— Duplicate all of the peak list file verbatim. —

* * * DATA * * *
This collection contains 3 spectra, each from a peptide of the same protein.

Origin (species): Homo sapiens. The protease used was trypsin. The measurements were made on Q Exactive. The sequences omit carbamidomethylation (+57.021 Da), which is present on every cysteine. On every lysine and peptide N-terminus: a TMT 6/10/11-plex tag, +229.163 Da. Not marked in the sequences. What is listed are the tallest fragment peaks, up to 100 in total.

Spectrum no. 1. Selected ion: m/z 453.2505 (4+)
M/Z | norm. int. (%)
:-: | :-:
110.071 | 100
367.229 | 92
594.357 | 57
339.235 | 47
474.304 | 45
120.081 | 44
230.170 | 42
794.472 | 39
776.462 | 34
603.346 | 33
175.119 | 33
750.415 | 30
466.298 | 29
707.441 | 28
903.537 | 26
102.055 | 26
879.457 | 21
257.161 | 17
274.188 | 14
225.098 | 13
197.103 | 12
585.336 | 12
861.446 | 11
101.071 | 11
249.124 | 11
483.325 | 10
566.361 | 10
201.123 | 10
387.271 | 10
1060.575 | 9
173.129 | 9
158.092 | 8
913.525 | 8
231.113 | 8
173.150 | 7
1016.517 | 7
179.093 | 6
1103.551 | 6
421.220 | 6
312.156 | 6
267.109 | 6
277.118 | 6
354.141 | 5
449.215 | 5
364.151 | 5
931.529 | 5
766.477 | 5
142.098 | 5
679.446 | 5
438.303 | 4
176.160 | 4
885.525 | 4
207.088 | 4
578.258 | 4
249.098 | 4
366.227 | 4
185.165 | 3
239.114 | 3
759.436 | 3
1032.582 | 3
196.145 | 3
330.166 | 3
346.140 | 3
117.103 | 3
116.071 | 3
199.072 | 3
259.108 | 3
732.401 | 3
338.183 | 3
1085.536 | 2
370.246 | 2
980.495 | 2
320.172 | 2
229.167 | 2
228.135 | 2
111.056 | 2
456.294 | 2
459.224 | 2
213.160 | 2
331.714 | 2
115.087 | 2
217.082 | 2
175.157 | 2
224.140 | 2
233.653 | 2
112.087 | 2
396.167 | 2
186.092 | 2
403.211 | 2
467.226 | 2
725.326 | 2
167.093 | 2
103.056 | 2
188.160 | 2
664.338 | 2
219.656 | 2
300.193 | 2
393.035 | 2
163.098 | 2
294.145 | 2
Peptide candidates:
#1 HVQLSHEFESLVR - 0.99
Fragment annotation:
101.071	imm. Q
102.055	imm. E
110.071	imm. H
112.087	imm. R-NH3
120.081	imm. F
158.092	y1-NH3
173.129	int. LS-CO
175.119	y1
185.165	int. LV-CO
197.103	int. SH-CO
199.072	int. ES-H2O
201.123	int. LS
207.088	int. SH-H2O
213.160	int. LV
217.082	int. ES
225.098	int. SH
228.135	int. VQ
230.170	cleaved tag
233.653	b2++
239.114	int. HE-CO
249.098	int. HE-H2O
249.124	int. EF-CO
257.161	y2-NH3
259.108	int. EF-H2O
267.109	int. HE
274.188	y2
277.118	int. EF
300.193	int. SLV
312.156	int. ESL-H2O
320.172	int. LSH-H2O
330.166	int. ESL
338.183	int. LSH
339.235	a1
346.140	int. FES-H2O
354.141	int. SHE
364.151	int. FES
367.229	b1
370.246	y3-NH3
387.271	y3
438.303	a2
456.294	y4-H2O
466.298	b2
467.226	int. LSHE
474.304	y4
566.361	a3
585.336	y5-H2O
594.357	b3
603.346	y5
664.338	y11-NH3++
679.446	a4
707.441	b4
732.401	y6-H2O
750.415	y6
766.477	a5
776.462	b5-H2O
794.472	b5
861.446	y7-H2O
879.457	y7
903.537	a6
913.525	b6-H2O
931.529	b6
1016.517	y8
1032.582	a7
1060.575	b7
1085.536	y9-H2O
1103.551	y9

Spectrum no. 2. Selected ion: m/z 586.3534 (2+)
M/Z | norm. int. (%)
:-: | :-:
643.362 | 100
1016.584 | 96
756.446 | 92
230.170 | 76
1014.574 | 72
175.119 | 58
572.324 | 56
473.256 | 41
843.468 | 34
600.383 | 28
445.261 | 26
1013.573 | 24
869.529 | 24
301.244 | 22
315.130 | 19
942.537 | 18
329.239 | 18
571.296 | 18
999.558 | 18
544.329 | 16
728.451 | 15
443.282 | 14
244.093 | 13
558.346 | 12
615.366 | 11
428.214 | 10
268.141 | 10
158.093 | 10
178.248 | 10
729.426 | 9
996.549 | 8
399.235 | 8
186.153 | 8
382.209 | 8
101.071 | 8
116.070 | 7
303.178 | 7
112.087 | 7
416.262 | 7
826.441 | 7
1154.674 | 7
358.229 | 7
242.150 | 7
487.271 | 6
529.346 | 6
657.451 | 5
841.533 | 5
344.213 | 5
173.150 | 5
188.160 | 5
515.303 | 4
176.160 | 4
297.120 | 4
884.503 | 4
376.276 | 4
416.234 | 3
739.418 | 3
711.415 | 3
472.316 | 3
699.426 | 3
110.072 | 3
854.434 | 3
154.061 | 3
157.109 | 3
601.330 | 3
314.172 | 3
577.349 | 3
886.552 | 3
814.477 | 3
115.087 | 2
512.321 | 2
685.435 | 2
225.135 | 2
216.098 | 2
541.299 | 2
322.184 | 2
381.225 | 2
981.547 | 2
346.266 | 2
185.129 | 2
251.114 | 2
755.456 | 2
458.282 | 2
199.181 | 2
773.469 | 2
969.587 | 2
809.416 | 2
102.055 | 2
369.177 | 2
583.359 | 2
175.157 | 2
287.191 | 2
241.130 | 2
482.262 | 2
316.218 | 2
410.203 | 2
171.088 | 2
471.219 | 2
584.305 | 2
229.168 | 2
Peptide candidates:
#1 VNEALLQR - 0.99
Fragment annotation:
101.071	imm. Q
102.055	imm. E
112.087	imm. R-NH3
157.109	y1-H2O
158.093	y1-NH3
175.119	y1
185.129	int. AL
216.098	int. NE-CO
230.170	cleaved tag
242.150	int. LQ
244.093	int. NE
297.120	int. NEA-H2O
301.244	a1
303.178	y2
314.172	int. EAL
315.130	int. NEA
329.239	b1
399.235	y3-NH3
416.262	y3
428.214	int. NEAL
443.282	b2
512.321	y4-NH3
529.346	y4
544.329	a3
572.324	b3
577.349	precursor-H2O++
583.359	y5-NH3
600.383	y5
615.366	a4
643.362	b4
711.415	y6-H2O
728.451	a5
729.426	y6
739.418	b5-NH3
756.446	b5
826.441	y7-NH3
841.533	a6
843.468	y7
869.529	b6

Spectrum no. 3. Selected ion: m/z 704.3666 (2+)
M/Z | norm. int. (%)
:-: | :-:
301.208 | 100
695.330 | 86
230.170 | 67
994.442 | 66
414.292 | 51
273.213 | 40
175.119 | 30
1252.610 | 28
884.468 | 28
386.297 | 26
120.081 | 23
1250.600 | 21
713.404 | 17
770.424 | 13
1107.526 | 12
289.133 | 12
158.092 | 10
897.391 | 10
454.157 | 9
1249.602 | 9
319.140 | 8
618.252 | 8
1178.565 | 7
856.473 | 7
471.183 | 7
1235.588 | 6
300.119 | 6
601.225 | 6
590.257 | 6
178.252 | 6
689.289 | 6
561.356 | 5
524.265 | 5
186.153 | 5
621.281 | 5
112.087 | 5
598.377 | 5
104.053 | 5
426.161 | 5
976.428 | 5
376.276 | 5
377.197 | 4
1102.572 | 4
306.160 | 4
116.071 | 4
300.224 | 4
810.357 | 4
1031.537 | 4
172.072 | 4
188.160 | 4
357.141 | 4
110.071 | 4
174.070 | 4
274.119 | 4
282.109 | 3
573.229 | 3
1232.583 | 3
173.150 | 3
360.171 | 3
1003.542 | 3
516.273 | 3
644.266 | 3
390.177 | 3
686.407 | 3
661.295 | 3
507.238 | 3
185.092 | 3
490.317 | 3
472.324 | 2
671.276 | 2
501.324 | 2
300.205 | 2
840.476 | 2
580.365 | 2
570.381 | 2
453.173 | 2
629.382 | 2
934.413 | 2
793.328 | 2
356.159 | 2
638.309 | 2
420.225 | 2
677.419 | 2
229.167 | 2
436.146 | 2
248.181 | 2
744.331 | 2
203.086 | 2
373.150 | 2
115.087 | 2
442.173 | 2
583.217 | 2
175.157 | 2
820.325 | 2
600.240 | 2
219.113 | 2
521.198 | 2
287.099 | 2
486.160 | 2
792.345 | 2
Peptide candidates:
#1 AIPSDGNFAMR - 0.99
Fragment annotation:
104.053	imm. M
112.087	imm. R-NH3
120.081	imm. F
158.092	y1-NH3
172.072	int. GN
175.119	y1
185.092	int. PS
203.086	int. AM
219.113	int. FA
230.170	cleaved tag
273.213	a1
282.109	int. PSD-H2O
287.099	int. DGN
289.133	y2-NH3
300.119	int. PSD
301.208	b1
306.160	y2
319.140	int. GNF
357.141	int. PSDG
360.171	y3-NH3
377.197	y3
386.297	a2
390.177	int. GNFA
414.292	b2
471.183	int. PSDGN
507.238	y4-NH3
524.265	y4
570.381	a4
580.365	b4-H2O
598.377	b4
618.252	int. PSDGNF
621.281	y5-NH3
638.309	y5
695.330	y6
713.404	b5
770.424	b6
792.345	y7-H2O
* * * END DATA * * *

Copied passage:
This collection contains 3 spectra, each from a peptide of the same protein.

Origin (species): Homo sapiens. The protease used was trypsin. The measurements were made on Q Exactive. The sequences omit carbamidomethylation (+57.021 Da), which is present on every cysteine. On every lysine and peptide N-terminus: a TMT 6/10/11-plex tag, +229.163 Da. Not marked in the sequences. What is listed are the tallest fragment peaks, up to 100 in total.

Spectrum no. 1. Selected ion: m/z 453.2505 (4+)
M/Z | norm. int. (%)
:-: | :-:
110.071 | 100
367.229 | 92
594.357 | 57
339.235 | 47
474.304 | 45
120.081 | 44
230.170 | 42
794.472 | 39
776.462 | 34
603.346 | 33
175.119 | 33
750.415 | 30
466.298 | 29
707.441 | 28
903.537 | 26
102.055 | 26
879.457 | 21
257.161 | 17
274.188 | 14
225.098 | 13
197.103 | 12
585.336 | 12
861.446 | 11
101.071 | 11
249.124 | 11
483.325 | 10
566.361 | 10
201.123 | 10
387.271 | 10
1060.575 | 9
173.129 | 9
158.092 | 8
913.525 | 8
231.113 | 8
173.150 | 7
1016.517 | 7
179.093 | 6
1103.551 | 6
421.220 | 6
312.156 | 6
267.109 | 6
277.118 | 6
354.141 | 5
449.215 | 5
364.151 | 5
931.529 | 5
766.477 | 5
142.098 | 5
679.446 | 5
438.303 | 4
176.160 | 4
885.525 | 4
207.088 | 4
578.258 | 4
249.098 | 4
366.227 | 4
185.165 | 3
239.114 | 3
759.436 | 3
1032.582 | 3
196.145 | 3
330.166 | 3
346.140 | 3
117.103 | 3
116.071 | 3
199.072 | 3
259.108 | 3
732.401 | 3
338.183 | 3
1085.536 | 2
370.246 | 2
980.495 | 2
320.172 | 2
229.167 | 2
228.135 | 2
111.056 | 2
456.294 | 2
459.224 | 2
213.160 | 2
331.714 | 2
115.087 | 2
217.082 | 2
175.157 | 2
224.140 | 2
233.653 | 2
112.087 | 2
396.167 | 2
186.092 | 2
403.211 | 2
467.226 | 2
725.326 | 2
167.093 | 2
103.056 | 2
188.160 | 2
664.338 | 2
219.656 | 2
300.193 | 2
393.035 | 2
163.098 | 2
294.145 | 2
Peptide candidates:
#1 HVQLSHEFESLVR - 0.99
Fragment annotation:
101.071	imm. Q
102.055	imm. E
110.071	imm. H
112.087	imm. R-NH3
120.081	imm. F
158.092	y1-NH3
173.129	int. LS-CO
175.119	y1
185.165	int. LV-CO
197.103	int. SH-CO
199.072	int. ES-H2O
201.123	int. LS
207.088	int. SH-H2O
213.160	int. LV
217.082	int. ES
225.098	int. SH
228.135	int. VQ
230.170	cleaved tag
233.653	b2++
239.114	int. HE-CO
249.098	int. HE-H2O
249.124	int. EF-CO
257.161	y2-NH3
259.108	int. EF-H2O
267.109	int. HE
274.188	y2
277.118	int. EF
300.193	int. SLV
312.156	int. ESL-H2O
320.172	int. LSH-H2O
330.166	int. ESL
338.183	int. LSH
339.235	a1
346.140	int. FES-H2O
354.141	int. SHE
364.151	int. FES
367.229	b1
370.246	y3-NH3
387.271	y3
438.303	a2
456.294	y4-H2O
466.298	b2
467.226	int. LSHE
474.304	y4
566.361	a3
585.336	y5-H2O
594.357	b3
603.346	y5
664.338	y11-NH3++
679.446	a4
707.441	b4
732.401	y6-H2O
750.415	y6
766.477	a5
776.462	b5-H2O
794.472	b5
861.446	y7-H2O
879.457	y7
903.537	a6
913.525	b6-H2O
931.529	b6
1016.517	y8
1032.582	a7
1060.575	b7
1085.536	y9-H2O
1103.551	y9

Spectrum no. 2. Selected ion: m/z 586.3534 (2+)
M/Z | norm. int. (%)
:-: | :-:
643.362 | 100
1016.584 | 96
756.446 | 92
230.170 | 76
1014.574 | 72
175.119 | 58
572.324 | 56
473.256 | 41
843.468 | 34
600.383 | 28
445.261 | 26
1013.573 | 24
869.529 | 24
301.244 | 22
315.130 | 19
942.537 | 18
329.239 | 18
571.296 | 18
999.558 | 18
544.329 | 16
728.451 | 15
443.282 | 14
244.093 | 13
558.346 | 12
615.366 | 11
428.214 | 10
268.141 | 10
158.093 | 10
178.248 | 10
729.426 | 9
996.549 | 8
399.235 | 8
186.153 | 8
382.209 | 8
101.071 | 8
116.070 | 7
303.178 | 7
112.087 | 7
416.262 | 7
826.441 | 7
1154.674 | 7
358.229 | 7
242.150 | 7
487.271 | 6
529.346 | 6
657.451 | 5
841.533 | 5
344.213 | 5
173.150 | 5
188.160 | 5
515.303 | 4
176.160 | 4
297.120 | 4
884.503 | 4
376.276 | 4
416.234 | 3
739.418 | 3
711.415 | 3
472.316 | 3
699.426 | 3
110.072 | 3
854.434 | 3
154.061 | 3
157.109 | 3
601.330 | 3
314.172 | 3
577.349 | 3
886.552 | 3
814.477 | 3
115.087 | 2
512.321 | 2
685.435 | 2
225.135 | 2
216.098 | 2
541.299 | 2
322.184 | 2
381.225 | 2
981.547 | 2
346.266 | 2
185.129 | 2
251.114 | 2
755.456 | 2
458.282 | 2
199.181 | 2
773.469 | 2
969.587 | 2
809.416 | 2
102.055 | 2
369.177 | 2
583.359 | 2
175.157 | 2
287.191 | 2
241.130 | 2
482.262 | 2
316.218 | 2
410.203 | 2
171.088 | 2
471.219 | 2
584.305 | 2
229.168 | 2
Peptide candidates:
#1 VNEALLQR - 0.99
Fragment annotation:
101.071	imm. Q
102.055	imm. E
112.087	imm. R-NH3
157.109	y1-H2O
158.093	y1-NH3
175.119	y1
185.129	int. AL
216.098	int. NE-CO
230.170	cleaved tag
242.150	int. LQ
244.093	int. NE
297.120	int. NEA-H2O
301.244	a1
303.178	y2
314.172	int. EAL
315.130	int. NEA
329.239	b1
399.235	y3-NH3
416.262	y3
428.214	int. NEAL
443.282	b2
512.321	y4-NH3
529.346	y4
544.329	a3
572.324	b3
577.349	precursor-H2O++
583.359	y5-NH3
600.383	y5
615.366	a4
643.362	b4
711.415	y6-H2O
728.451	a5
729.426	y6
739.418	b5-NH3
756.446	b5
826.441	y7-NH3
841.533	a6
843.468	y7
869.529	b6

Spectrum no. 3. Selected ion: m/z 704.3666 (2+)
M/Z | norm. int. (%)
:-: | :-:
301.208 | 100
695.330 | 86
230.170 | 67
994.442 | 66
414.292 | 51
273.213 | 40
175.119 | 30
1252.610 | 28
884.468 | 28
386.297 | 26
120.081 | 23
1250.600 | 21
713.404 | 17
770.424 | 13
1107.526 | 12
289.133 | 12
158.092 | 10
897.391 | 10
454.157 | 9
1249.602 | 9
319.140 | 8
618.252 | 8
1178.565 | 7
856.473 | 7
471.183 | 7
1235.588 | 6
300.119 | 6
601.225 | 6
590.257 | 6
178.252 | 6
689.289 | 6
561.356 | 5
524.265 | 5
186.153 | 5
621.281 | 5
112.087 | 5
598.377 | 5
104.053 | 5
426.161 | 5
976.428 | 5
376.276 | 5
377.197 | 4
1102.572 | 4
306.160 | 4
116.071 | 4
300.224 | 4
810.357 | 4
1031.537 | 4
172.072 | 4
188.160 | 4
357.141 | 4
110.071 | 4
174.070 | 4
274.119 | 4
282.109 | 3
573.229 | 3
1232.583 | 3
173.150 | 3
360.171 | 3
1003.542 | 3
516.273 | 3
644.266 | 3
390.177 | 3
686.407 | 3
661.295 | 3
507.238 | 3
185.092 | 3
490.317 | 3
472.324 | 2
671.276 | 2
501.324 | 2
300.205 | 2
840.476 | 2
580.365 | 2
570.381 | 2
453.173 | 2
629.382 | 2
934.413 | 2
793.328 | 2
356.159 | 2
638.309 | 2
420.225 | 2
677.419 | 2
229.167 | 2
436.146 | 2
248.181 | 2
744.331 | 2
203.086 | 2
373.150 | 2
115.087 | 2
442.173 | 2
583.217 | 2
175.157 | 2
820.325 | 2
600.240 | 2
219.113 | 2
521.198 | 2
287.099 | 2
486.160 | 2
792.345 | 2
Peptide candidates:
#1 AIPSDGNFAMR - 0.99
Fragment annotation:
104.053	imm. M
112.087	imm. R-NH3
120.081	imm. F
158.092	y1-NH3
172.072	int. GN
175.119	y1
185.092	int. PS
203.086	int. AM
219.113	int. FA
230.170	cleaved tag
273.213	a1
282.109	int. PSD-H2O
287.099	int. DGN
289.133	y2-NH3
300.119	int. PSD
301.208	b1
306.160	y2
319.140	int. GNF
357.141	int. PSDG
360.171	y3-NH3
377.197	y3
386.297	a2
390.177	int. GNFA
414.292	b2
471.183	int. PSDGN
507.238	y4-NH3
524.265	y4
570.381	a4
580.365	b4-H2O
598.377	b4
618.252	int. PSDGNF
621.281	y5-NH3
638.309	y5
695.330	y6
713.404	b5
770.424	b6
792.345	y7-H2O